Our Time in San Francisco

by Nicholas Cook


“I love you,” he said. I imagined him falling off a cliff. All those pitiful green-blue waves crashing beneath him. Why does water foam like that?


When he was away I took his things from one room to the other, arranged them neatly underneath the bed. A pair of socks containing his collection of foreign currency, how he said if anyone breaks in at night just swing this around your head. I never knew what to do with violence. I said forever and didn't mean it.


In winter his hands were never warm. “Your skin is so dry,” he said.


It's true, there was a thin layer of love. We watched surfing movies. I couldn't stand water. “Look how they move,” he said. “Look at those pecs.” Around us everyone was healthy; we were healthy. We walked for fun and said, “Look at that hill, that's nothing.” At the beach I imagined water boiling because what else could I do?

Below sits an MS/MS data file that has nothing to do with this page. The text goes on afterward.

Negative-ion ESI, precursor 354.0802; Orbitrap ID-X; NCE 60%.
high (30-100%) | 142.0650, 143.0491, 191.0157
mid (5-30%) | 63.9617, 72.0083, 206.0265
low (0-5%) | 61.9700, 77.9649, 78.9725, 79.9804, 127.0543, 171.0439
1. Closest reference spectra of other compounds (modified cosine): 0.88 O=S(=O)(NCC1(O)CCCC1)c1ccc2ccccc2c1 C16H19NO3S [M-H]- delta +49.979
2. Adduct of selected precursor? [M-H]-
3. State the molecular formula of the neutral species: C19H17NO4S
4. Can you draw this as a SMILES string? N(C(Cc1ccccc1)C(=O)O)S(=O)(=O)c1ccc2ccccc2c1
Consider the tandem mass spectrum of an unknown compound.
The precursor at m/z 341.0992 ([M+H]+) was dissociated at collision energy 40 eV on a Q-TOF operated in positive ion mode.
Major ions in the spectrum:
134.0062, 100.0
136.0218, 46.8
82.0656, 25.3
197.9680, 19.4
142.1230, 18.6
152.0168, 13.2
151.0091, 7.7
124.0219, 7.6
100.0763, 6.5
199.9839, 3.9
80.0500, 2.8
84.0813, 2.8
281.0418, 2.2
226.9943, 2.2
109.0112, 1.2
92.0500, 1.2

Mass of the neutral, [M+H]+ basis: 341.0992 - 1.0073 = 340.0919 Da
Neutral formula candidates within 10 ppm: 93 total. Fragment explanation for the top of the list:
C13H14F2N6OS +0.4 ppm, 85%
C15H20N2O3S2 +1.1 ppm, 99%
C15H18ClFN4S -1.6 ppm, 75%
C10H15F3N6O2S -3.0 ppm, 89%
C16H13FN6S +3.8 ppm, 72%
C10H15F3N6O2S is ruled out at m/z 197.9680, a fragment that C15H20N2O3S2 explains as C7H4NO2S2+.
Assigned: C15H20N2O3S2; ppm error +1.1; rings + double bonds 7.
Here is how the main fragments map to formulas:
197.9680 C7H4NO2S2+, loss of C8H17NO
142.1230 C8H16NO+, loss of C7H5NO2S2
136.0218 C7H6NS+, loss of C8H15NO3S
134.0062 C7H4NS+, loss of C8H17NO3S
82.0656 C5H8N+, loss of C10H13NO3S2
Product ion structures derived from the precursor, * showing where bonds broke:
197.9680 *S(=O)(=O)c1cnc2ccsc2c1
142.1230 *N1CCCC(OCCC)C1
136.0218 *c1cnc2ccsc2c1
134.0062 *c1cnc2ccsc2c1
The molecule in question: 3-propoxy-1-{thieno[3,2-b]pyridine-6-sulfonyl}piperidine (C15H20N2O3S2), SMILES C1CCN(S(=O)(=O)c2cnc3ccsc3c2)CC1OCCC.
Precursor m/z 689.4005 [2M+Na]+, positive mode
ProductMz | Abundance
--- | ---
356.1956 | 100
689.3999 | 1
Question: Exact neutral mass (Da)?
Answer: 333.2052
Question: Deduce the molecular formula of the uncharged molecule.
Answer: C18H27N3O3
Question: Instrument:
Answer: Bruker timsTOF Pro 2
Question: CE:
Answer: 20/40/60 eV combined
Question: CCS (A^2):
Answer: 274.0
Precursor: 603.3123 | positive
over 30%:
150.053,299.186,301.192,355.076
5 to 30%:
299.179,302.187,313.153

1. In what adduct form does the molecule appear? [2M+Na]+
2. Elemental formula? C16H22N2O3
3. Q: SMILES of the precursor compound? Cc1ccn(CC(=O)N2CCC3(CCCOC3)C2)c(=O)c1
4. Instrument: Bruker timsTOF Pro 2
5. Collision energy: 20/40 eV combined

“I love you a little less,” he said. I knew what that meant. I packed a bag and imagined swinging coins above my head. He was watching a surfing movie from the 70s. “I'll never be fit like this,” he said, “but that's ok. Isn't it?” I took a match and relit the pilot light that was always blowing out. I once read a statistic that said the number of house fires have been dropping since the 70s. In numbers: seven-hundred thousand to three-hundred thousand. Just ask anyone.